3. Christ's Resurrection is the beginning of the new life and the guarantee of our resurrection

Christ's Resurrection unveils also the profound significance of human life. By his Resurrection Jesus entered in God's glory; and since Jesus is the new Adam and the head of the new humanity, we believe that all humanity entered by his head in God's glory. "God, who is rich in mercy, out of the great love which he loved us even when we were dead through our trespasses, made us alive together with Christ – by grace you have been saved – and raised us up with him, and seated us with him in the heavenly places in Christ Jesus" (Ephesians 2:4-6).

Our faith in Christ's Resurrection and in our resurrection with Christ gives our present life a new meaning:

"Just as we have the same spirit of faith that is in accordance with the scripture —‘I believed, and so I spoke'— we also believe, and so we speak, because we know that the one who raised the Lord Jesus will raise us also with Jesus… So we do not lose heart. Even though our outer nature is wasting away, our inner nature is being renewed day by day" (2 Corinthians 4:14-16).

Our faith in Christ's Resurrection renews our vision of the world:

"From now on, therefore, we regard no one from a human point of view; even though we once knew Christ from a human point of view, we know him no longer in that way. So if anyone is in Christ, there is a new creature: everything old has passed away; see, everything has become new" (2 Corinthians 5:16-17)

Our faith in Christ's Resurrection and in our resurrection with Christ drives us to a new behavior:

"So if you have been raised with Christ, seek the things that are above, where Christ is, seated at the right hand of God… For you have died, and your life is hidden with Christ in God. When Christ who is your life is revealed, then you also will be revealed with him in glory" (Colossians 3:1-4).

He who believes in Christ's Resurrection cannot be driven to despair. He says with St. Paul: "We are afflicted in every way, but not crushed; perplexed, but not driven to despair; persecuted, but not forsaken; struck down, but not destroyed; always carrying in the body the death of Jesus, so that the life of Jesus may also made visible in our bodies. For while we live, we are always being given up to death for Jesus' sake, so that the life of Jesus may be made visible in our mortal flesh" (2 Corinthians 4:8-11).

Our faith in Christ's Resurrection and in our resurrection with Christ gives us confidence that human life does not end with death, and that God who raised up Jesus from the dead will raise us also.

For that reason when the believer has exhausted all human possibilities and sees that all horizons of human hope are blocked in his face, and when he feels as if he is going towards death and the void, then God appears to him in the eternity of his love and the permanence of his presence. He can say with St. Paul: "If the Spirit of him who raised Jesus from the dead dwells in you, he who raised Christ from the dead will give life to your mortal bodies also through his Spirit that dwells in you" (Romans 8: 11). That is what we proclaim in our Byzantine Liturgy: "Christ is risen from the dead, and by his death he has trampled upon death, and has given life to those who were in the tombs."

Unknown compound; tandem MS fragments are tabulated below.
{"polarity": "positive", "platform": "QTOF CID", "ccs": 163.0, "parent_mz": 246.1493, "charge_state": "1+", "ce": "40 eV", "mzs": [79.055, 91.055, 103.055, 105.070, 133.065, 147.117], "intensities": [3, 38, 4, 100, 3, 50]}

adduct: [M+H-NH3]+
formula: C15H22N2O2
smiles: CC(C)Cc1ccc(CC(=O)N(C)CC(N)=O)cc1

"Christ is risen – He is truly risen".

Eight Reasons Why I Believe That Jesus Rose from the Dead

by John Piper

1. Jesus himself testified to his coming resurrection from the dead.

Jesus spoke openly about what would happen to him: crucifixion and then resurrection from the dead. "The Son of Man must suffer many things and be rejected by the elders and the chief priests and the scribes and be killed, and after three days rise again" (Mark 8:31; see also Matthew 17:22; Luke 9:22). Those who consider the resurrection of Christ unbelievable will probably say that Jesus was deluded or (more likely) that the early church put these statements in his mouth to make him teach the falsehood that they themselves conceived. But those who read the Gospels and come to the considered conviction that the one who speaks so compellingly through these witnesses is not the figment of foolish imagination will be unsatisfied with this effort to explain away Jesus' own testimony to his resurrection from the dead.

This is especially true in view of the fact that the words which predict the resurrection are not only the simple straightforward words quoted above, but also the very oblique and indirect words which are far less likely to be the simple invention of deluded disciples. For example, two separate witnesses testify in two very different ways to Jesus' statement during his lifetime that if his enemies destroyed the temple (of his body), he would build it again in three days (John 2:19; Mark 14:58; cf. Matthew 26:61). He also spoke illusively of the "sign of Jonah" — three days in the heart of the earth (Matthew 12:39; 16:4). And he hinted at it again in Matthew 21:42 — "The very stone which the builders rejected has become the head of the corner." On top of his own witness to the coming resurrection, his accusers said that this was part of Jesus' claim: "Sir, we remember how that impostor said, while he was still alive, ‘After three days I will rise'" (Matthew 27:63).

Our first evidence of the resurrection, therefore, is that Jesus himself spoke of it. The breadth and nature of the sayings make it unlikely that a deluded church made these up. And the character of Jesus himself, revealed in these witnesses, has not been judged by most people to be a lunatic or a deceiver.